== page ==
Drug Evidence Suppressed When Police Improperly Stop Vehicle
Wilson then asked Carmona if he was on parole and Carmona said he was. Wilson proceeded to search the car, finding 7.1 grams of methamphetamine and cellular telephones with text messages relating to narcotics transactions. Wilson also searched Carmona’s passenger, finding a “tooter” used to snort meth.About This Article Briefly: This is one of our favorite cases to cite to because police frequently make traffic stops for violating Vehicle Code § 22107 without describing if the client affected the safety of any other vehicle. The cite to this defense-friendly case is People v. Carmona (2011) 195 Cal. App.4th 1385; 124 Cal. Rptr. 3d 819.
Carmona and his passenger were then charged in Fullerton Superior Court with two felonies: first, a violation of Health and Safety Code § 11379(a), transportation of a controlled substance, and second, a violation of Health and Safety Code § 11377, possession of a controlled substance (it merits mention that at the time this case was filed, possession of methamphetamine was a felony, however since then and the passage of Prop 47, simple possession of methamphetamine under 11377 is a misdemeanor).
Carmona and his passenger filed a motion to suppress evidence under Penal Code § 1538.5, arguing Wilson lacked reasonable suspicion to believe there was a violation of Vehicle Code § 22107 in order to make his traffic stop. This code section prohibits a turning movement without an appropriate signal “in the event any other vehicle may be affected by the movement.”
Carmona and his passenger then entered into a plea bargain, wherein Carmona was sentenced to two years in prison after the trial judge struck Carmona’s sentence enhancements. Carmona’s passenger was sentenced to three years of formal probation.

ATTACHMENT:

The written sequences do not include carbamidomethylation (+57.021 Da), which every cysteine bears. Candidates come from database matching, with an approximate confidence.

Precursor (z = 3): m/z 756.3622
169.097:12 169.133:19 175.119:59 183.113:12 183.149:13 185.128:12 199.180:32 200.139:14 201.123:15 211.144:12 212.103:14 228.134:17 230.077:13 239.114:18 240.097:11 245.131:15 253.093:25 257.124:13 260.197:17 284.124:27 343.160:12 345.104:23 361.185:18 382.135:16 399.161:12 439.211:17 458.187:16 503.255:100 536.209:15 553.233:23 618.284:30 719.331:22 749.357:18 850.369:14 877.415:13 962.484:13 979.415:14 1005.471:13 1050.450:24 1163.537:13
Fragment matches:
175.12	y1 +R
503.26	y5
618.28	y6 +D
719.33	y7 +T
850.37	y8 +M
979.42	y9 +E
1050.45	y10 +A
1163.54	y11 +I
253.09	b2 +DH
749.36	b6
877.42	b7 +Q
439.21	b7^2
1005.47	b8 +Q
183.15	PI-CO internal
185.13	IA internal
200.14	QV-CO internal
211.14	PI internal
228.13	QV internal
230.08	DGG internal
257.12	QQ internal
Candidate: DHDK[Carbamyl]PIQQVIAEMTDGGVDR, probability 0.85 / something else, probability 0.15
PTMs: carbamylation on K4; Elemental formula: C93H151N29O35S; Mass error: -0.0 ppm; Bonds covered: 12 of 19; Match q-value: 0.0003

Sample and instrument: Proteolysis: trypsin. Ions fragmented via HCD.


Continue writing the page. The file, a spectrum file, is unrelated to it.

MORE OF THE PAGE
Carmona and his passenger then appealed the ruling on the suppression motion to the Fourth Appellate District Court of Appeals in Santa Ana. In People v. Carmona (2011 DJDAR 7744), the Fourth Appellate District agreed with Carmona, reversing the trial court.
The appellate court first ruled that Vehicle Code § 22108 only applied in the context of 22107 – if there was no other traffic to be affected, 22108 did not apply all. Therefore, since Officer Wilson testified that he was in the only other car on the road within perhaps 400 meters of Carmona and he was not affected, no other traffic could be affected. Therefore, the trial court made a mistake in upholding the legality of the stop based on Vehicle Code § 22108.
Second, in addressing the propriety of Wilson’s stop on any other possible ground, the court commented:
If the defendant does not actually break the law, the officer’s
mistaken belief that there has been a violation adds nothing to
the probable cause equation. In other words, “if an officer simply
does not know the law, and makes a stop based upon objective
facts that cannot constitute a violation, his suspicions cannot be
reasonable. The chimera created by his imaginings cannot be
used against the driver.”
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